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Preparing for South Dakota in July...

 

So, the last set of sprockets I went with the standard 17/43 setup, due to the fact that I couldn’t find a reasonably priced STEEL rear sprocket in a 46t size.

 

Now, years later, my chain is getting all kinky, so I decided to revisit it and found that PBR now makes one, and the price is right, so I figured I’d give it a whirl.

 

I also discovered that JT makes an 18t rubber bonded cushion type front sprocket, which I like, for noise reduction. Just like the OEM Honda ones. 

 

And to tie them together, I got an EK 530 ZVX3 chain in gold, 110 link. 

 

Now why why would I do this you ask, when the net gearing effect is like 1%?

 

Mainly because my bike has its rear ride height maxed out, and I’d like to keep the chain as far away from the swingarm as possible. And also for longevity. 

 

More sprocket teeth = longer component life, all else being equal. 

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https://www.gearingcommander.com

 

You can enter in you gearing with chain length and will give you lots of info including how the chain will wear in relation. 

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OK just had a crazy thought, has anyone ever tried turning there chain over ? 

By that I mean one side is always in contact with the sprockets & they never get bend the other way much past the straight position !

If you removed the soft link & flipped the chain so it was inside out & put a new soft link in what would be the result ?

 

Just thinking out loud here, this is not when its worn out, but maybe half worn ! the wear should all be on the inner surface of the chain so now there is sort of new or at least little worn parts inside the rollers !  Would the chain last longer, would it be smoother.  Re the gearing commander wear characteristics, simply removing chain from rear sprocket & rolling it forward a dozen links would reset the wear point !

 

Just a crazy thought !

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An old dirt bikers trick was to reverse the sprockets, but I haven’t heard of anyone flipping the chain...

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Roller chain  right    .....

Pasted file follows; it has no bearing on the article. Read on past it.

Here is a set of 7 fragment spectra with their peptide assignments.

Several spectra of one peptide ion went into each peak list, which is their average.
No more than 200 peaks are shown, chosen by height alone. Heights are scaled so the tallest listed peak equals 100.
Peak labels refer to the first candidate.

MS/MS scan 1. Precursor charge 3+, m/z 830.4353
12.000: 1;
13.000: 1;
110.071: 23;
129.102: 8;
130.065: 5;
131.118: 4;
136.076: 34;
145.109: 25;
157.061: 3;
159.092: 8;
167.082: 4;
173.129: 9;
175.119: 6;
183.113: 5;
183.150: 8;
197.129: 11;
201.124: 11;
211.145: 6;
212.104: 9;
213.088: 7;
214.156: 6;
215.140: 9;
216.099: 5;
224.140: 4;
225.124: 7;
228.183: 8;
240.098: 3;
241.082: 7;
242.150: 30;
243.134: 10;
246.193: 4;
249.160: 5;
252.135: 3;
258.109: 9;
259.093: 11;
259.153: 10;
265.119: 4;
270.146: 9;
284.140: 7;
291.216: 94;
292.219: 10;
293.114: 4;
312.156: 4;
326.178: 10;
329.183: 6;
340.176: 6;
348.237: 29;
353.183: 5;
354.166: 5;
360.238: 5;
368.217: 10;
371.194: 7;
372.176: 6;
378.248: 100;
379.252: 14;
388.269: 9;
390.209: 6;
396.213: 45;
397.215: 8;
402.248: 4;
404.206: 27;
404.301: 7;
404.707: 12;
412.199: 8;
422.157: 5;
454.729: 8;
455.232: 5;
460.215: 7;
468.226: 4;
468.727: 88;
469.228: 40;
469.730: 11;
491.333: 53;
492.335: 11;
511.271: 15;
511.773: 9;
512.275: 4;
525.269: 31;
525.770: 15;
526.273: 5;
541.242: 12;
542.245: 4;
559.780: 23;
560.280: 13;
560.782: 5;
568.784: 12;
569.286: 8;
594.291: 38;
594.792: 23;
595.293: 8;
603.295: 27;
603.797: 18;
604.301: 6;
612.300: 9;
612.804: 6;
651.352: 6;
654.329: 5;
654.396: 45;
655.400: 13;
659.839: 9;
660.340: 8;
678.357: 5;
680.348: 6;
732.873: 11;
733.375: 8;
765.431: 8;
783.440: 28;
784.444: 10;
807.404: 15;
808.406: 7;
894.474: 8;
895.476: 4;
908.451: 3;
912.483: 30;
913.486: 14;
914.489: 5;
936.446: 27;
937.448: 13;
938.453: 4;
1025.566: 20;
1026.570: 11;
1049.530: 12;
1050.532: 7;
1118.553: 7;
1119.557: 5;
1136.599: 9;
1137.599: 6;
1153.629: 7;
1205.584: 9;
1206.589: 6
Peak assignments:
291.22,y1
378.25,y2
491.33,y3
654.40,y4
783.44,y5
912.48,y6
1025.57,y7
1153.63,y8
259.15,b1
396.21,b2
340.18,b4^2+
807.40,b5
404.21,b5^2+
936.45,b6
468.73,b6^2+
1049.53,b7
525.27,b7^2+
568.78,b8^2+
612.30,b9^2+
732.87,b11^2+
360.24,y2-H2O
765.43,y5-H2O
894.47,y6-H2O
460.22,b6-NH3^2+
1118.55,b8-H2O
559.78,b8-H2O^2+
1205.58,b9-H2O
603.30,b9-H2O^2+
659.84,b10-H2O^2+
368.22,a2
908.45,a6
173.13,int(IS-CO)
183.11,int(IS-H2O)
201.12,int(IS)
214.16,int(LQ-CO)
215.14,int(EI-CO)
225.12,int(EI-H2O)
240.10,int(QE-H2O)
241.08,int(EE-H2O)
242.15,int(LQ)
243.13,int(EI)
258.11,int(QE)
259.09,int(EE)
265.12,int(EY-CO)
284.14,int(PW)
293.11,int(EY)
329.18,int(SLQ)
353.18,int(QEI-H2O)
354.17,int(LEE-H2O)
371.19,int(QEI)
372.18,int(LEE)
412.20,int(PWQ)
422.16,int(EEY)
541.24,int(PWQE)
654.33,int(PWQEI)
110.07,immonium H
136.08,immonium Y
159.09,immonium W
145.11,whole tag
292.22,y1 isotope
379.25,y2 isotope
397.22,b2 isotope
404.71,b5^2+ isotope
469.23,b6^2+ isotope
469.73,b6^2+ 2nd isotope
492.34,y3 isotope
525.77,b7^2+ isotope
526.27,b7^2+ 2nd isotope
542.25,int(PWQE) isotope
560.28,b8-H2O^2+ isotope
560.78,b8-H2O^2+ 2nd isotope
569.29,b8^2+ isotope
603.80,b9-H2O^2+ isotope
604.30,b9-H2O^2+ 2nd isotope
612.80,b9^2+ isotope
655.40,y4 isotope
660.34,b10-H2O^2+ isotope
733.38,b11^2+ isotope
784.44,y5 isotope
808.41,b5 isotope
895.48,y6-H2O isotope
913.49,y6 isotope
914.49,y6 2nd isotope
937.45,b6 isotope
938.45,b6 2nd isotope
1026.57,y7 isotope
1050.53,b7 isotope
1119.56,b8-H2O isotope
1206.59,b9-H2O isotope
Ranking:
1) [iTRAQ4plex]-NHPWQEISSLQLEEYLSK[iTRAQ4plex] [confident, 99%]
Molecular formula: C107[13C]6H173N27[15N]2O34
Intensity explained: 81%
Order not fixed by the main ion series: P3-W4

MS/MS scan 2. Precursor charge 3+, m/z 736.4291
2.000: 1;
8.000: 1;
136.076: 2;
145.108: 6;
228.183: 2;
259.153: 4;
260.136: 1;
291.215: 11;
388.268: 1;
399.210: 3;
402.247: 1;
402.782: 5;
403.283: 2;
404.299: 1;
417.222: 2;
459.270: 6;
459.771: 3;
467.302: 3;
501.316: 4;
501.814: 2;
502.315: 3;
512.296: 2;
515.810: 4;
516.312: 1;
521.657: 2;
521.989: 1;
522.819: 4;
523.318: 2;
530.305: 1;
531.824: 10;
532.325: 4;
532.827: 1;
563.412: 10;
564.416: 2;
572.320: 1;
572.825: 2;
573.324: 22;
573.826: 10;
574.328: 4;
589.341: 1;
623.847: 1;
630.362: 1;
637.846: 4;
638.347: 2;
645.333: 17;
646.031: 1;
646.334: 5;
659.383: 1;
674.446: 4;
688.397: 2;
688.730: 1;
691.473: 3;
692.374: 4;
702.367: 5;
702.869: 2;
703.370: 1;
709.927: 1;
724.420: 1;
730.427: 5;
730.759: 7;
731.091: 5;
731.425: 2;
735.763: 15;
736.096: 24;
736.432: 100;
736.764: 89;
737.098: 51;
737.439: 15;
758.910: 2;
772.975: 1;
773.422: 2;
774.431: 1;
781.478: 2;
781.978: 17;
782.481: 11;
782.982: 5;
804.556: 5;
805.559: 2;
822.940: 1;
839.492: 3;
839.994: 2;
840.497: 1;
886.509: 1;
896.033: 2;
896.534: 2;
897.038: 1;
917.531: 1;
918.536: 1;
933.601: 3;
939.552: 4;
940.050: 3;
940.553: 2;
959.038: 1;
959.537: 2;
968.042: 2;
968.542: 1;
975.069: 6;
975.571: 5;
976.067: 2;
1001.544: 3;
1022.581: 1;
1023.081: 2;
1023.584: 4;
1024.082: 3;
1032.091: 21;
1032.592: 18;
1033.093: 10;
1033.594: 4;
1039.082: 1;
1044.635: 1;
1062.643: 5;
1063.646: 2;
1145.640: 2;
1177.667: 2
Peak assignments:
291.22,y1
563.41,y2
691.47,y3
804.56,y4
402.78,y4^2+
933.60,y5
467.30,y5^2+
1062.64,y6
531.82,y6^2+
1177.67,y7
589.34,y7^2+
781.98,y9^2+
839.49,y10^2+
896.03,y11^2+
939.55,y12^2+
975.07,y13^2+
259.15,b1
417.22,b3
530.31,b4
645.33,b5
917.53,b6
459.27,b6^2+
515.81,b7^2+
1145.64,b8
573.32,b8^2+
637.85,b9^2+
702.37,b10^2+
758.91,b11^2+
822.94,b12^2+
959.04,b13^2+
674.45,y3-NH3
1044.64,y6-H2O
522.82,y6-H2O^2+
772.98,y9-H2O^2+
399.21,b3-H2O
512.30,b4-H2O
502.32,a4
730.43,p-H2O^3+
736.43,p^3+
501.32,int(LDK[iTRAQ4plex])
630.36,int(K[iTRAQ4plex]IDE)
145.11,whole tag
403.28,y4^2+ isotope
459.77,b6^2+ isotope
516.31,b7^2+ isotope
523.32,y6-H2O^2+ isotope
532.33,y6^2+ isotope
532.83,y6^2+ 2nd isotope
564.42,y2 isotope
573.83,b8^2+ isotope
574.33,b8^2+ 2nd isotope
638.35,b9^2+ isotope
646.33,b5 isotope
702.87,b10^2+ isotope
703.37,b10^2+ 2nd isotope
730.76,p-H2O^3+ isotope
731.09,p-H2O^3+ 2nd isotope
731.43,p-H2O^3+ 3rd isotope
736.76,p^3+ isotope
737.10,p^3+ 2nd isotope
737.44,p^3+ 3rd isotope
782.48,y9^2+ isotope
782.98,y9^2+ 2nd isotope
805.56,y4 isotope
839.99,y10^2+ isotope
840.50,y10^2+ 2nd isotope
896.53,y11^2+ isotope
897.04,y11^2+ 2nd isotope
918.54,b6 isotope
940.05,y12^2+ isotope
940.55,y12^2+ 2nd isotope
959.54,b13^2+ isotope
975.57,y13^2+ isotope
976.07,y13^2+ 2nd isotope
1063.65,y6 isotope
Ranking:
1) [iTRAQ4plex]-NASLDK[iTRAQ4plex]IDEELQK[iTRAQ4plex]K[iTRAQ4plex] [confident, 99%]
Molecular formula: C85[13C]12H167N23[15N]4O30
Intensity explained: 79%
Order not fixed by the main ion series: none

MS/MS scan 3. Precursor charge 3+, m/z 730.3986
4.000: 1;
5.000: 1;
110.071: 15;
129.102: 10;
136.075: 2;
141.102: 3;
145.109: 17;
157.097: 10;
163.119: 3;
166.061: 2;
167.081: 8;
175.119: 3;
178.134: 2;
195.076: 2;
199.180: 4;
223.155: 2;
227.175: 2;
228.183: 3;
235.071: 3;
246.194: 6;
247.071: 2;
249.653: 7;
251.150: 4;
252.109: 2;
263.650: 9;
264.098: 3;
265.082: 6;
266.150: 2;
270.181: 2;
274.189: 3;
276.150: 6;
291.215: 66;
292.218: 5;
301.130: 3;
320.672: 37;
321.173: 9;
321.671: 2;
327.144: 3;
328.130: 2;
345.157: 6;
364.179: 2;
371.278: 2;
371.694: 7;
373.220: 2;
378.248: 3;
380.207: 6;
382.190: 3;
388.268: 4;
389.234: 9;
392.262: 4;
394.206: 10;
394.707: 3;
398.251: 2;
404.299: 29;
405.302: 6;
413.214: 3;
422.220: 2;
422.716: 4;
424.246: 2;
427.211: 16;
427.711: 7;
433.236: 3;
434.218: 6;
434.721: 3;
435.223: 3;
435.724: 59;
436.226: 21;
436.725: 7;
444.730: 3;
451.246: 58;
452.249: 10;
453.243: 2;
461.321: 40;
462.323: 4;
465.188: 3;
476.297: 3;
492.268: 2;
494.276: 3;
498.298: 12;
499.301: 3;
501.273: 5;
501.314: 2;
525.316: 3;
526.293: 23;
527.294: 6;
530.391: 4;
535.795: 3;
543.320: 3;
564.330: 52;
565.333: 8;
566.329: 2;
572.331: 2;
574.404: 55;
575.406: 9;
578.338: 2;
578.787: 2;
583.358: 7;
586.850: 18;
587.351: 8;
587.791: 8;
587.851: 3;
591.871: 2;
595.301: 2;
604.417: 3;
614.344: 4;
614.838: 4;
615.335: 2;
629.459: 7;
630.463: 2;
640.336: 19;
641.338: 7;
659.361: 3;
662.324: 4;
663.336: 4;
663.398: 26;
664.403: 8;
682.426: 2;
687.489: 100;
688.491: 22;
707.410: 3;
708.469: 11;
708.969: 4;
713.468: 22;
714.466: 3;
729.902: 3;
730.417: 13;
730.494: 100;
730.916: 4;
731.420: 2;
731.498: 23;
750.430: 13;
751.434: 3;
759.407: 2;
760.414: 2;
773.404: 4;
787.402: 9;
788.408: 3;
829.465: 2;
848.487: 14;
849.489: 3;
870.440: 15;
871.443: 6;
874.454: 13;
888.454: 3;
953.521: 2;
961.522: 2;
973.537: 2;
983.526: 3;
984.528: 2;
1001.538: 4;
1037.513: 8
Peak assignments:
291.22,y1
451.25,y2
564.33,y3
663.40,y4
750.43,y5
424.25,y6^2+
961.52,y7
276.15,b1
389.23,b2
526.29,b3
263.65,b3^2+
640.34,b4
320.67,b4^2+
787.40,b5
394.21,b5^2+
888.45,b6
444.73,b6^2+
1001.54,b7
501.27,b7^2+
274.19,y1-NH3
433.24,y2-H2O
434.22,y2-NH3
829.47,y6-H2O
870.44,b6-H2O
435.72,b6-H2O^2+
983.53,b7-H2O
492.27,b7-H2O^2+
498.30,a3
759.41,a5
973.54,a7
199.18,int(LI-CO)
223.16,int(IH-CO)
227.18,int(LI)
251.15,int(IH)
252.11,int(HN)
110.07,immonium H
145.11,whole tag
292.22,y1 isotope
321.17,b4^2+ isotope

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Rob, d'ya reckon you only need one extra link per added sprocket tooth? That makes sense  but somehow or other I assumed that the different diameter might complicate the count.

 

I was surprised to see that the various generations of sssa VFRs use different chain lengths.

3rd & 4th gen VFR750: 112 links

5th gen VFR800: 108 links

6th gen VFR800 (VTec): 110 links

8th gen VFR800: 110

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6 hours ago, Mohawk said:

OK just had a crazy thought, has anyone ever tried turning there chain over ? 

 

Just a crazy thought !

 

Reversing the sprockets makes some sense because the teeth wear asymmetrically. But the rollers on a chain distribute the wear pretty much evenly so not much to be gained, methinks. 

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13 hours ago, Mohawk said:

OK just had a crazy thought, has anyone ever tried turning there chain over  

 

 

Maybe new sprockets and master link and flip the chain?

 

I have a question, is there a preferred location for the eccentric? I run it at the lower left corner for shorter wheel base and taller, is there an optimal position??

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14 hours ago, Lorne said:

Rob, d'ya reckon you only need one extra link per added sprocket tooth? That makes sense  but somehow or other I assumed that the different diameter might complicate the count.

 

I was surprised to see that the various generations of sssa VFRs use different chain lengths.

3rd & 4th gen VFR750: 112 links

5th gen VFR800: 108 links

6th gen VFR800 (VTec): 110 links

8th gen VFR800: 110

 

Lorne, I ran the numbers through a site I found online (not gearing commander) and figured the chain length will be 110 links. 

 

Also so if you take the total number of teeth, subtract old from new, and divide by two (because the chain only contacts half the sprocket at a time) you get this:

 

17+43=60

18+46=64

 

64-60=4

4/2=2

 

so +2 links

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I remember reading that the 6th gen had an increased swing arm length over the 5th gen, sure it was 5mm?

Guess that's why it got 2 extra links!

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1 hour ago, manoil said:

I remember reading that the 6th gen had an increased swing arm length over the 5th gen, sure it was 5mm?

Guess that's why it got 2 extra links!

I forget the exact number, but it did increase by 2 links. 8th Gen is the same as 6th, they even mount the same and are basically interchangeable.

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On May 3, 2018 at 8:09 AM, Mohawk said:

OK just had a crazy thought, has anyone ever tried turning there chain over ? 

By that I mean one side is always in contact with the sprockets & they never get bend the other way much past the straight position !

If you removed the soft link & flipped the chain so it was inside out & put a new soft link in what would be the result ?

 

Just thinking out loud here, this is not when its worn out, but maybe half worn ! the wear should all be on the inner surface of the chain so now there is sort of new or at least little worn parts inside the rollers !  Would the chain last longer, would it be smoother.  Re the gearing commander wear characteristics, simply removing chain from rear sprocket & rolling it forward a dozen links would reset the wear point !

 

Just a crazy thought !

 

Changing my gearing with newer chain, so considered turning chain over, but the rollers rotate not sure if its worth the try??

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7 hours ago, gig said:

 

Changing my gearing with newer chain, so considered turning chain over, but the rollers rotate not sure if its worth the try??

 

Yep, completely pointless.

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On 5/4/2018 at 9:38 AM, manoil said:

I remember reading that the 6th gen had an increased swing arm length over the 5th gen, sure it was 5mm?